Skip to main content

Fernando Torres: Eye of the Storm


Fernando Torres has been nicknamed “el niño,” which means “the boy” in Spanish. For me, though, el niño is the band of warm water temperatures that occasionally occurs in the Pacific Ocean, which combines with atmospheric conditions to produce a lot of rain here. Rain that is desperately needed due to a severe drought in California. So I don’t think it’s a coincidence that Milan’s new “el niño” could also potentially end a drought of winning ways for us. He has the potential to be the eye of the storm.

Torres should be right at home in the trophy room

In today’s society, and particularly with the evils of social media, people are not known for their triumphs, but rather their failures. Torres is a perfect example of this. No one remembers that in 2008, Torres finished third for both the Ballon d’Or and FIFA World Player of the Year awards only behind Lionel Messi and Cristiano Ronaldo, or even more recently that he won the Golden Boot award at Euro 2012. Instead, Torres is remembered for his struggles to score since his move to Chelsea. But before that, he won on the biggest stages. In addition to winning the World Cup in 2010 and two consecutive Euros with Spain in 2008 and 2012, he also won the U16 and U19 Euros with Spain in 2001 and 2002. And despite his reputation, he actually won the FA Cup, the Champions League, and the Europa League with Chelsea, and was even a protagonist in the latter two wins.

Torres came onto the scene for Atletico Madrid, the club his grandfather loved and thus so did he. But even before that, he actually began his career as a child playing goalkeeper like his brother. At the age of seven, he joined a neighborhood indoor league, where he switched to striker. His inspiration was reportedly the characters from the Japanese anime series “Captain Tsubasa,” a show about a footballer and his friends who use unrealistic and ridiculously flashy moves to score on the pitch. He joined Atletico Madrid’s youth teams after earning a trial at the age of 11. He signed his first professional contract with Atletico at the age of 15, and debuted with the first team shortly after his 17th birthday.

The young captain playing for the club of his heart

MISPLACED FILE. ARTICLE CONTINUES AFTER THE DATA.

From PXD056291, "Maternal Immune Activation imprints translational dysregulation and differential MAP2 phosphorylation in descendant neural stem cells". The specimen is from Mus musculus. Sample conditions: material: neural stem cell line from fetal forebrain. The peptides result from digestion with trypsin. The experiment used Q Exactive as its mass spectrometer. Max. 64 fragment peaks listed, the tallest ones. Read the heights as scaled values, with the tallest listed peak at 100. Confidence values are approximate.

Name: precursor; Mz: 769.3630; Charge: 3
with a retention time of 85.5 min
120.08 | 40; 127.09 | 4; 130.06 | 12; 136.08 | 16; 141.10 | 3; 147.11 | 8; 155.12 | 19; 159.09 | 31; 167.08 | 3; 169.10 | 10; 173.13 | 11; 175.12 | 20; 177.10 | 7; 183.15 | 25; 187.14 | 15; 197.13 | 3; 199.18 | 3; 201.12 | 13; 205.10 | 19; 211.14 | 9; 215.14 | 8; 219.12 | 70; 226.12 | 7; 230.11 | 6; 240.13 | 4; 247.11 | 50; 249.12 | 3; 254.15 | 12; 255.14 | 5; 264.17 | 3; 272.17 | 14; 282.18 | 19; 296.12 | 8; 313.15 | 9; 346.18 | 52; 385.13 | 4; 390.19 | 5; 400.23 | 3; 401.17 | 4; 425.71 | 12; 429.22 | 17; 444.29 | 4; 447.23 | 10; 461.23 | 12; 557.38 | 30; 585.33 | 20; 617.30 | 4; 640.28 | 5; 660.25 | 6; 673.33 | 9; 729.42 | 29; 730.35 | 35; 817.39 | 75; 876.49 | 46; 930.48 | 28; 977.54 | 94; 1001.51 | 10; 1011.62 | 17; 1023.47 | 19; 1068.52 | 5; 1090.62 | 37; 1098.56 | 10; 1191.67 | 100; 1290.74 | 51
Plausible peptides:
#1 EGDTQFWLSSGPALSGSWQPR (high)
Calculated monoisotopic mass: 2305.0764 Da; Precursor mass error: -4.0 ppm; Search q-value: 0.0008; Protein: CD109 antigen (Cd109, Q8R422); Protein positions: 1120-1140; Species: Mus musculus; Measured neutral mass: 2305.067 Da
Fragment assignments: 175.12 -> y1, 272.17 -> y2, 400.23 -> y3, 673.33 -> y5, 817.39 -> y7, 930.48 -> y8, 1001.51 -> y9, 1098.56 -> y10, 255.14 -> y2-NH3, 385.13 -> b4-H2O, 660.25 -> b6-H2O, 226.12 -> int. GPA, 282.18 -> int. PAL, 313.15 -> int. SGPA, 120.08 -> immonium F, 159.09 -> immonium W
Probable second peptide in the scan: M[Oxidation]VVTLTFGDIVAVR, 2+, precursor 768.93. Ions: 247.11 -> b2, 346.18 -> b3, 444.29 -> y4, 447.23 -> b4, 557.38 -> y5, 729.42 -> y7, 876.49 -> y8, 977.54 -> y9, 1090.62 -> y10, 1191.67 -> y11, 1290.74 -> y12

His first couple of seasons with Atletico’s first team were not that impressive, the first due to an injury, and the second season being played in the Spanish Segunda Division. But he went on to score 91 goals in 244 appearances in all competitions for his beloved club, and was named captain at the tender age of 19 years old.

From there, Torres would move to the Premier League, with Liverpool. This is where he really made a name for himself. In four seasons, he scored 81 goals in 142 appearances. This coincided with his successes for the Spanish national team as well, with the first Euro win and the World Cup win coming during his time at Liverpool.

A ridiculous amount of goals scored for Liverpool

Fate would catch up to him, though, as he would move to Chelsea in January of 2011. After moving there, he made 18 appearances and scored only one goal in his first six months. Those are Matri numbers, and that is where his reputation for being washed up comes from. In his four subsequent seasons with Chelsea, he scored 44 more goals in 154 appearances. Nothing compared to his previous deluges of goals, but not as shameful as the Matri numbers, either, and a number of them important goals for the team.

His individual and team awards give him the pedigree of a world class player, and I do not use that term lightly here. But his past five years or so have earned him the reputation of a fallen star. So which Torres will show up for his loan at Milan? Will he let the goals rain again and help us end our winning drought? Or will he be another a Matri? I really highly doubt he’ll be the latter. At the age of 30, he may not be the young up and coming striker that Milan fans wanted, but he also has experience. A lot of experience. Not just in scoring, but in winning. Winning almost everything there is to win. And under Pippo’s watchful eye, I believe that he is more likely to find his form again than not. Also, he has always played his best wearing red. Coincidence? I hope not.

People forget that he did score for Chelsea, even if it wasn't as prolifically as before

And if none of that convinces you, remember that he is a family man, with a wife and two adorable children. And also that he is a huge Tolkien fan, with a tattoo of his name in Tengwar, the script Tolkien used to write Elvish languages, on his left arm. He has also made an appearance in a music video for El Canto del Loco, a Spanish pop rock group. And he made a cameo appearance in Torrente 3: El protector, a Spanish comedy film, too. All of these things give his character dimensions, but his character is a massive bonus for Milan. We are used to reforming thugs, and I think this is one of the things Inzaghi means when he has talked about bringing back the Milan DNA. Torres has great character and work ethic, he was reportedly the first one to training every day at Chelsea, so he’s exactly the kind of person Milan needs off the pitch, too.

Just as I hope for a lot of rain here in California, I am hoping that Torres is able to make it rain goals this season, too. Not just for Milan and for my obvious desire to return to winning ways in the best way possible. But also for redemption for him. He is a quality player and a good person who deserves to have another chance to prove his worth. And Milan are in the perfect situation for him to do just that. With a storm brewing amidst so many players hungry for winning and redemption, Torres could very well prove to be the eye of the storm for Milan this year. Benvenuto, Torres!


This post inspired by the music of The Cure’s “Prayers for Rain”


Our next match is
Parma vs. Milan
Sunday, September 14 • 20:45 CEST (2:45pm EDT)